NEW YORK (MainStreet) – Well, that didn’t take long.
The morning after the death of Steve Jobs, scammers have already begun using the event to trick people into clicking malicious links. According to the Naked Security Blog run by security firm Sophos, a link circulating on Facebook claims that “a company” is giving away 50 free iPads in memory of Steve Jobs. Of course, clicking the link does not take you to the promised iPads; rather, it redirects you to a page that makes you fill out surveys to “qualify” for the giveaway.
We’ve seen this sort of thing before. After Amy Winehouse died over the summer, a Facebook post circulated claiming to show a video of her death, but it actually just directed users to fill out surveys. And a link to a Casey Anthony “confession” video likewise asked users to fill out a survey but never delivered the promised video. While scams of this sort generally don’t damage the user’s computer, in some cases clicking on the link causes it to be posted on your own Facebook wall, thus spreading the scam. The people behind the scams get paid a small fee by advertisers every time someone clicks the link and fills out the survey.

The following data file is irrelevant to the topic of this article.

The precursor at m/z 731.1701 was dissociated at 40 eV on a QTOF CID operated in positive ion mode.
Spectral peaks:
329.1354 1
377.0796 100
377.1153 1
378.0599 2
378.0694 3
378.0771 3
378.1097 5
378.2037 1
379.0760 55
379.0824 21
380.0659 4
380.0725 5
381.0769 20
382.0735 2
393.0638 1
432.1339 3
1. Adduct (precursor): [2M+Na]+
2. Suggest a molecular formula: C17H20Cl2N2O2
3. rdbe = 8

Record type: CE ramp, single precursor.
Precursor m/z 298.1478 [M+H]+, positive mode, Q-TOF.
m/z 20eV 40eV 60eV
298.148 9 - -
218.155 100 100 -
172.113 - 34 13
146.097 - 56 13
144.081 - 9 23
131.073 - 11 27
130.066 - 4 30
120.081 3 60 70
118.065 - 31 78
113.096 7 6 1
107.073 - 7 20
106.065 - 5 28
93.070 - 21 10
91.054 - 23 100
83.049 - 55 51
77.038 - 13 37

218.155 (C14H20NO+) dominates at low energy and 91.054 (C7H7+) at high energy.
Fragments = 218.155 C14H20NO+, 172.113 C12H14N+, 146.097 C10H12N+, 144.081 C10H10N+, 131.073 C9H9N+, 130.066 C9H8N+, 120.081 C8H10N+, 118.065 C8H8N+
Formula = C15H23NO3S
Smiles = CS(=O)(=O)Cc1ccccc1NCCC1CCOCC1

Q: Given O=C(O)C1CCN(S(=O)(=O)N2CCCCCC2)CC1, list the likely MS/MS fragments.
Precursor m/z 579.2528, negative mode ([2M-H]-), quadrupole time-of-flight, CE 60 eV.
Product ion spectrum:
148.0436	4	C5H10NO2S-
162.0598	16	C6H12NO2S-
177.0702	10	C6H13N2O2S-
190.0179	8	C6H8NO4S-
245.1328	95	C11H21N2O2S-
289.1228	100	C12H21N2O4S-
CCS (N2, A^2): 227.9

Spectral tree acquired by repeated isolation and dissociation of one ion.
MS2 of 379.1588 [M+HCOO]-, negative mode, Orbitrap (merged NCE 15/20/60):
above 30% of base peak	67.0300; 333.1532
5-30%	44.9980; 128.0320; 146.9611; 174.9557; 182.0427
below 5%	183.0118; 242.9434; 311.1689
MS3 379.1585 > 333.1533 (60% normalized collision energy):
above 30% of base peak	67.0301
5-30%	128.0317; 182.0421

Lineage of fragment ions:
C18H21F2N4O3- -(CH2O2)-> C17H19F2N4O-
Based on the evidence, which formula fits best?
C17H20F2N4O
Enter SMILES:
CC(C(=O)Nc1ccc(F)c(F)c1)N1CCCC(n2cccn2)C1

The good news is that the link shortening service bit.ly, which was being used by the scammers to redirect users to the survey page, has effectively blocked the link by throwing up a page warning users that they were entering what is believed to be a spam page. Still, we’d be shocked if the scammers didn’t immediately set up shop somewhere else. Indeed, someone has already established SteveJobsFuneral.com, which promises “photos and video from Steve Jobs' funeral service.” The hastily made site is covered in third-party ads for Apple products and asks you enter your email for a chance to win a MacBook. Obviously, you shouldn’t visit it.